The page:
Hermann Kermit Warm is going to die. The enigmatic and powerful man known only as the Commodore has ordered it, and his henchmen, Eli and Charlie Sisters, will make sure of it. Though Eli doesn’t share his brother’s appetite for whiskey and killing, he’s never known anything else. But their prey isn’t an easy mark, and on the road from Oregon City to Warm’s gold-mining claim outside Sacramento, Eli begins to question what he does for a living – and whom he does it for.
The Sisters Brothers is a novel that quite surprised me. It demonstrated that Patrick deWitt has a substantial versatility to his writing style. This novel is the first of his I ever acquired, but the last one I have read. The book and deWitt as its author were cemented in my memory thanks to the wordplay of the title and the fantastic cover art by Dan Stiles, leading me to read his first book Ablutions and his latest book Undermajordomo Minor before finally getting to this one. Having last read the latter of the two I expected The Sisters Brothers to be written with similar quirk and colour, but the difference in tone was dramatic.
This novel is an homage to the classic Western genre, but this feels more to me like it flavours the story rather than defines it through and through. There are standoffs, robberies, and drunken debauchery, but its all told in a more grounded, harsh way. This is especially the case when characters find themselves confronted with illness or injury, as well as the destructive effects of the frontier and the gold rush on people and the environment. It’s a historical novel, dressed in the trappings of a Western. Nevertheless, the brothers do embark on a strange odyssey to California, encountering many fortunes, ailments, oddities, and adversaries along the way, including a brief brush with the occult.
The story is told from the first-person perspective of Eli Sisters, the younger of the two brothers. Though of the two he is the one tired with the lifestyle and vocation of a paid killer, deWitt does a good job of balancing perspectives. It’s easy to see Eli as the more sympathetic at first, since Charlie legitimately enjoys the life of a rogue, but it quickly becomes apparent that he’s got his own issues, which perhaps cast Charlie as worse than he is thanks to Eli’s narration. Eli can be naively sentimental at times, for instance, often over-eagerly, making Charlie’s more pragmatic views seem cold at first. He also frequently hurts Eli’s feelings, and while he is quite a heel sometimes, it’s apparent to me Charlie cares for him despite the friction that often arises between them. Their relationship is complex in all the ways you would expect close brothers to be; sometimes a little exploitative or inconsiderate, but still caring and looking out for one another.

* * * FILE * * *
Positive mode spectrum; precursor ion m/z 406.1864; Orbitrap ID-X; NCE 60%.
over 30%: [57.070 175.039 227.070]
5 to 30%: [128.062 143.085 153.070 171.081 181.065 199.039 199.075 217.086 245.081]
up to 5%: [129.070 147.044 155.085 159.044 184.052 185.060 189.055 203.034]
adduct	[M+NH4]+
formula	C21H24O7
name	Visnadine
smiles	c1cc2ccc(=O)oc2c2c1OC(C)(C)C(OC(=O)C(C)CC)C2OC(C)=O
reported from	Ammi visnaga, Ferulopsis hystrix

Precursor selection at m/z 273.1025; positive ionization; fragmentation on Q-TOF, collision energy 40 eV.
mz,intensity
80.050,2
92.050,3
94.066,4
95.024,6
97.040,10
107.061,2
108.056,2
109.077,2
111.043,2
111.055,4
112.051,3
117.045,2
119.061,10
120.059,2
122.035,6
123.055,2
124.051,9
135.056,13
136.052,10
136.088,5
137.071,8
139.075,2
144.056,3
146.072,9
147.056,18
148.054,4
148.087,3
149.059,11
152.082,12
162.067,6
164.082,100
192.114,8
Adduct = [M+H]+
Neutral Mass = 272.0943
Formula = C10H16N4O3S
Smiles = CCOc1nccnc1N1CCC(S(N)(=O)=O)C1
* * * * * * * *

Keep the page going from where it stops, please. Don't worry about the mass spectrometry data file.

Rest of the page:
The only real complaint I have about the story is I wish at some point the stakes felt a little higher than they ever do. Eli narrates in the past tense, and while that isn’t inherently a problem, there are a few times where he tips his hand a little in terms of their fate after the story has concluded. I understand the story is about much more than these two gunman taking down a mark, but I’d rather not have been given a vague yet clear hint as to their fate, before the actual conclusion takes place. Even as they reach their destination and circumstances have them changing their plans, the story doesn’t reach any sort of crescendo that I was hoping for.
The Sisters Brothers is a great book, issues or not, and I’m happy I read it. It’s very poignant and compelling tale of violence, brotherhood, and the strange bonds hold people together. It doesn’t get too caught up in its grimmer and gritty aspects of the frontier to stop some levity and colour from entering the story as well, even if these aspects are still a little dark. It’s compelling from beginning to end, even without the mounting tension I would have hoped for. Whether you’re a fan of Westerns or not, definitely check it out.